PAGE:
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4-pin PWM fan Headers

fadsarmy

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4-pin PWM fan Headers
« on: August 22, 2014, 07:17:15 pm »
I noticed that the recent new motherboards all have 4-pin fan headers with bios fan control. Will these headers support 3-pin fans with fan control too?

matt3k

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Re: 4-pin PWM fan Headers
« Reply #1 on: September 18, 2014, 07:40:59 pm »
If your mb manual states the last pin is "Reserved" or "VCC" it's a four-pin header but uses old school voltages like a three-pin. It's all an illusion (unfortunately).

Re: 4-pin PWM fan Headers
« Reply #2 on: April 11, 2016, 04:42:28 am »
this is a old post but maybe someone will answer, I have this issue the 4th pin is vcc... should I use a 4pin or a 3 pin if I want the mobo to change the fan speed ?

Re: 4-pin PWM fan Headers
« Reply #3 on: July 07, 2016, 10:20:49 pm »
this is a old post but maybe someone will answer, I have this issue the 4th pin is vcc... should I use a 4pin or a 3 pin if I want the mobo to change the fan speed ?
You can use either.
Gigabyte have rewired the header (sensibly imo) on my mobo at least, Z170X.

This specification for PWM control comes from Intel. What is written as 12V on some and Vcc on Gigabyte can be interchangeable.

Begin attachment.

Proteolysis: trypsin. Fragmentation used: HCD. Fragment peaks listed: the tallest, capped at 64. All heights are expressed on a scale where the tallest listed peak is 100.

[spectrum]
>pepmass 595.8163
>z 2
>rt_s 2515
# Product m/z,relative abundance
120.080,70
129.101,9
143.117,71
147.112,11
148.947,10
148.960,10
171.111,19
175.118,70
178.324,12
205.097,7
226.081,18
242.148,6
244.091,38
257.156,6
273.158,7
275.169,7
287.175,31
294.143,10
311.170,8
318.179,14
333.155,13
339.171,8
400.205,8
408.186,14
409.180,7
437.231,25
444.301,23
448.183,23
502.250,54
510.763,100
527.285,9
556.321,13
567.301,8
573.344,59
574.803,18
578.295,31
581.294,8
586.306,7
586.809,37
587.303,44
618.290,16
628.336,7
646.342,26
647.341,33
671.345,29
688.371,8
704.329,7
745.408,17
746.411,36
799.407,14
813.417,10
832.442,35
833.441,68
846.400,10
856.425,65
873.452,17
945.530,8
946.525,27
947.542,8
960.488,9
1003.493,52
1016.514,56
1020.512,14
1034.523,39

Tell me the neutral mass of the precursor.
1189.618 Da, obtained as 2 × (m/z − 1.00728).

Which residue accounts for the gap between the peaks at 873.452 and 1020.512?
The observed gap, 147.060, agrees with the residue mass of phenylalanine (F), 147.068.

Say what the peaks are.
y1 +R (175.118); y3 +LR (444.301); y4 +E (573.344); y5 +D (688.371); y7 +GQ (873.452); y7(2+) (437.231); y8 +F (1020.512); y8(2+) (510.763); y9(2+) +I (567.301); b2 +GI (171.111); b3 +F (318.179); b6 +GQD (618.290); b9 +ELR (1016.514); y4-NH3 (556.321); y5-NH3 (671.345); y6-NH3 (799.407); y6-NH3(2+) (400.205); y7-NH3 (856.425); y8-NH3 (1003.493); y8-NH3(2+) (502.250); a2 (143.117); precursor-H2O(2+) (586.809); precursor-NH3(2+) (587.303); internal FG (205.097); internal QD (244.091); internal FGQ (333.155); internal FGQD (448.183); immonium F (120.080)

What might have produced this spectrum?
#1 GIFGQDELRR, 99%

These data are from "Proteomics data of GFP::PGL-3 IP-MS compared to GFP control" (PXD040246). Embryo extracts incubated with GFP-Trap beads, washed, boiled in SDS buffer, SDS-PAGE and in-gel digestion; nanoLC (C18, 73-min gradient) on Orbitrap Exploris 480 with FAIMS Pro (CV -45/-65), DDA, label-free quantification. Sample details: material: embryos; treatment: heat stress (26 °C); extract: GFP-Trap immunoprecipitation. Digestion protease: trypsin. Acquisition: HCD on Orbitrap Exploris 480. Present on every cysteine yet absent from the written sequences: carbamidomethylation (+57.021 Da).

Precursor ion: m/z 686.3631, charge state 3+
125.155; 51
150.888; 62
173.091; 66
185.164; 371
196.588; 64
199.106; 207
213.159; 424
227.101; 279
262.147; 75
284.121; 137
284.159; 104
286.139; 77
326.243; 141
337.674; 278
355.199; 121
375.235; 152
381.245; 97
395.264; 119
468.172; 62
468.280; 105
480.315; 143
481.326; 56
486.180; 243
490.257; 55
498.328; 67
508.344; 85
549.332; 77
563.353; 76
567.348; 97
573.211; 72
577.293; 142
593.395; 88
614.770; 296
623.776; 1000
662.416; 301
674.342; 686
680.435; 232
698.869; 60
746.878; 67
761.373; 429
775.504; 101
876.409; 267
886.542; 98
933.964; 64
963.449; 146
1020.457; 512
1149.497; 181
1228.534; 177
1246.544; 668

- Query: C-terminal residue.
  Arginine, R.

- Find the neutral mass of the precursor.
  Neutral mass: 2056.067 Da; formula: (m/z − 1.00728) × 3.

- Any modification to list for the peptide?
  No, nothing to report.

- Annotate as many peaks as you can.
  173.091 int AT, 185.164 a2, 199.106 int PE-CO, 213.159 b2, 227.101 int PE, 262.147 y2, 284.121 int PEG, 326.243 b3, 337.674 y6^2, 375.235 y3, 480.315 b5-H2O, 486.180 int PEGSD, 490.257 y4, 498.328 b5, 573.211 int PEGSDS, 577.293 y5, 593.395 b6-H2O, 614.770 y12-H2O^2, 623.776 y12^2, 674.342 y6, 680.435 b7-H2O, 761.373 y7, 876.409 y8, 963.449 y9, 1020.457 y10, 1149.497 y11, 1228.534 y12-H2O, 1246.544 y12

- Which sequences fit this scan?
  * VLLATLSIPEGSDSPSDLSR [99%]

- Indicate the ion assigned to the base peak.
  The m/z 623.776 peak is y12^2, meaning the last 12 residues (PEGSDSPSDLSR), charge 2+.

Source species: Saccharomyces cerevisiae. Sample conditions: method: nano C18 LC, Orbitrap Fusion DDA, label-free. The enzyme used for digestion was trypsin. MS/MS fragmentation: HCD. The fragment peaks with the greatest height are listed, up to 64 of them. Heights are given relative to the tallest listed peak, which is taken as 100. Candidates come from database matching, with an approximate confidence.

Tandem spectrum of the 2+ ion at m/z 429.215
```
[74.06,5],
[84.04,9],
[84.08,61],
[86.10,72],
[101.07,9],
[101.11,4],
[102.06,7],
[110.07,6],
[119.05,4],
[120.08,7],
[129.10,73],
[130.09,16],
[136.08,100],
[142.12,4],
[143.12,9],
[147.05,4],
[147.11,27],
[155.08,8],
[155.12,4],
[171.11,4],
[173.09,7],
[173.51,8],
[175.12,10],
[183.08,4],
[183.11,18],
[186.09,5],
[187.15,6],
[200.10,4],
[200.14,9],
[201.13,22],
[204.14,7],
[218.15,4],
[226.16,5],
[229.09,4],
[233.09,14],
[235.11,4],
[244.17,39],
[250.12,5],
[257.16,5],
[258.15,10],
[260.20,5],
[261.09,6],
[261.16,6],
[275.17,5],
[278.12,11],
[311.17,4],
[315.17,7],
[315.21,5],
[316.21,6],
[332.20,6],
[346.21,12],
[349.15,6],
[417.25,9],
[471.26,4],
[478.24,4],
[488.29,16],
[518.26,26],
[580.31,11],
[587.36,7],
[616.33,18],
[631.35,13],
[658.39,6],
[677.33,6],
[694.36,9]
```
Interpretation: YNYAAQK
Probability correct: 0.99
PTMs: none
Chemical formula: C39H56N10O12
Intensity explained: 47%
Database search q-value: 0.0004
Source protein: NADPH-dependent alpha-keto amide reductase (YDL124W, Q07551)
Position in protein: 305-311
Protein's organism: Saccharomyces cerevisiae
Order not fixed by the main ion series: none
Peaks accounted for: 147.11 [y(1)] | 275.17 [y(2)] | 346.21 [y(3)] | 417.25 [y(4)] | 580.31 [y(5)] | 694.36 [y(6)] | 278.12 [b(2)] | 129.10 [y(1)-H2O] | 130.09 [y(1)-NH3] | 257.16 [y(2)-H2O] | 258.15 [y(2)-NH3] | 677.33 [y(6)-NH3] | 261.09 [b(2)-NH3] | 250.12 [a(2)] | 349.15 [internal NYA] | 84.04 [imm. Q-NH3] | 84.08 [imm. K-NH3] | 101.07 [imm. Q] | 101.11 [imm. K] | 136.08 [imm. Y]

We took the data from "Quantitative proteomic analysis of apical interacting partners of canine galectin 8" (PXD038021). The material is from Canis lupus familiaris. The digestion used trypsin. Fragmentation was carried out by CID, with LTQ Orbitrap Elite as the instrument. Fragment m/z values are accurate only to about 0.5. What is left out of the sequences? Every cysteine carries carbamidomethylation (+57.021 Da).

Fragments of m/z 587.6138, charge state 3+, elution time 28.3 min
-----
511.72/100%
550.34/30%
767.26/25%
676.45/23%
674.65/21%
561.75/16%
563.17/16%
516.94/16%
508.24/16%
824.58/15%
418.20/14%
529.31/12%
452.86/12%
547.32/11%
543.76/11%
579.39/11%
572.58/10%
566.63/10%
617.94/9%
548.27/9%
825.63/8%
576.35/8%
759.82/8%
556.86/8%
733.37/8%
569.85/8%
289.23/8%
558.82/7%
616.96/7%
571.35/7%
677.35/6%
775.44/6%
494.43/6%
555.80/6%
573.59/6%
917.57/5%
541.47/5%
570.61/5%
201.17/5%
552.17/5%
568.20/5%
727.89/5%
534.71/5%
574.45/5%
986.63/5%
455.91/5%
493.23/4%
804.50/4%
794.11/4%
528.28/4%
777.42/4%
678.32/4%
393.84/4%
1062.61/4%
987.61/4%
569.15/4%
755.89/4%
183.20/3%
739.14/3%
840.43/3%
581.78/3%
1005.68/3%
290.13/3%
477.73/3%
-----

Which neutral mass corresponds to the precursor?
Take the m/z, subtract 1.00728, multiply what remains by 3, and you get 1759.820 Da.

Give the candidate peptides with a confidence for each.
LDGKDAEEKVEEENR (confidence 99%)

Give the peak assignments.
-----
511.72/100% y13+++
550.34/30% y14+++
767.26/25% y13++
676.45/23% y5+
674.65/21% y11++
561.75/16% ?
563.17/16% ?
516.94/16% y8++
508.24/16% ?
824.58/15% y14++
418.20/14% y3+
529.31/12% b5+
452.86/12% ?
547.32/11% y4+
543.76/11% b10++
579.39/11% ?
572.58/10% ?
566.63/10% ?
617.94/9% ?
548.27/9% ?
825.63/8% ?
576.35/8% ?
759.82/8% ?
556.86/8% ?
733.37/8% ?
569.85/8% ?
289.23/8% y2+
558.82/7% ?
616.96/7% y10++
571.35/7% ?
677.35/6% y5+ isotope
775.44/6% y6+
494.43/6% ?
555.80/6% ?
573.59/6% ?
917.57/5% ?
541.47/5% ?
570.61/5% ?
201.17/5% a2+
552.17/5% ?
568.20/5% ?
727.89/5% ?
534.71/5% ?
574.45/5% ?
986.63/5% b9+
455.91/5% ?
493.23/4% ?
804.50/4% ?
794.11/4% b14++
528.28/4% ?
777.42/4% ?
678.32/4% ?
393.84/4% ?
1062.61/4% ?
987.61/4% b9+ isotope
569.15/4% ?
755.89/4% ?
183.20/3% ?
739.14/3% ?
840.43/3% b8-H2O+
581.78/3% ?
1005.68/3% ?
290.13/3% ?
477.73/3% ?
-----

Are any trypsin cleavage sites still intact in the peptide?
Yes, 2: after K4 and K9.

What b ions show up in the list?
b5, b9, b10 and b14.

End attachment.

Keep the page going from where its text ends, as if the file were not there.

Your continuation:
Pin 1 Gnd,
Pin2 Control, Voltage(PWM)
pin 3 Sensor,
pin 4 VCC

The normal PWM header configuration is as follows :
pin 1 Gnd
pin 2 +12V
pin 3 Sensor
pin 4 Control Voltage(PWM)

An adaptor is easy enough to make.

 On PWM there is usually a pull-up resistor attached to the 12V line to stop the control line from getting too much Voltage droop. It is also used to help supply current to larger fans, which is why you must be careful in fan choice when you connect to motherboard or other peripheral cards like graphics cards.

I have not seen any true analogue Voltage control done on a computer as a D/A would be prohibitively expensive and not needed.

You have to understand what PWM is, to understand what is happening, and therefore realise why a D/A is not required for Voltage control.
A PWM is a series of clock pulses that excite the coils of the motor to a greater or lesser extent, the only difference physically in most of these DC motors is that a PWM motor has a pulsed output twice every single revolution (Intel Spec).  These pulses are read and the exact speed of the motor is then known.

Can you control a motor without the PWM Sensor via a PWM signal ? Yes you can. The PWM signal is just a series of on/off pulses which speeds up a motor or slows it down. If it is a 3 wire device then it can still be a PWM fan, it just does not have a wire to pull the Voltage up as this is done on the motherboard, however these are usually low power fans. You need to ask the manufacturer of the mobo, what the maximum safe current is.

Can a 2 wire fan be controlled ? Yes it can via proportional control. The 2 wire motor still receives the PWM signal just like any other fan and the amount of PWM it gets depends on the control of the fan, usuall set by you from a characteristic curve, although I suspect SIV uses current sensing. Usually by a third party control software like Argus Monitor works well, I try Speedfan, but it does not support the SMbus on the ITE IT8628E and MSI afterburner whilst being good for system and CPU fans, but does not let you control a fan from any temperature sensor that you want to select. A shame really.

The SM bus is just a low speed control bus 100KHz, that will read a device or write to a device. ie read a temperature sensor and write a control signal to a PWM controller.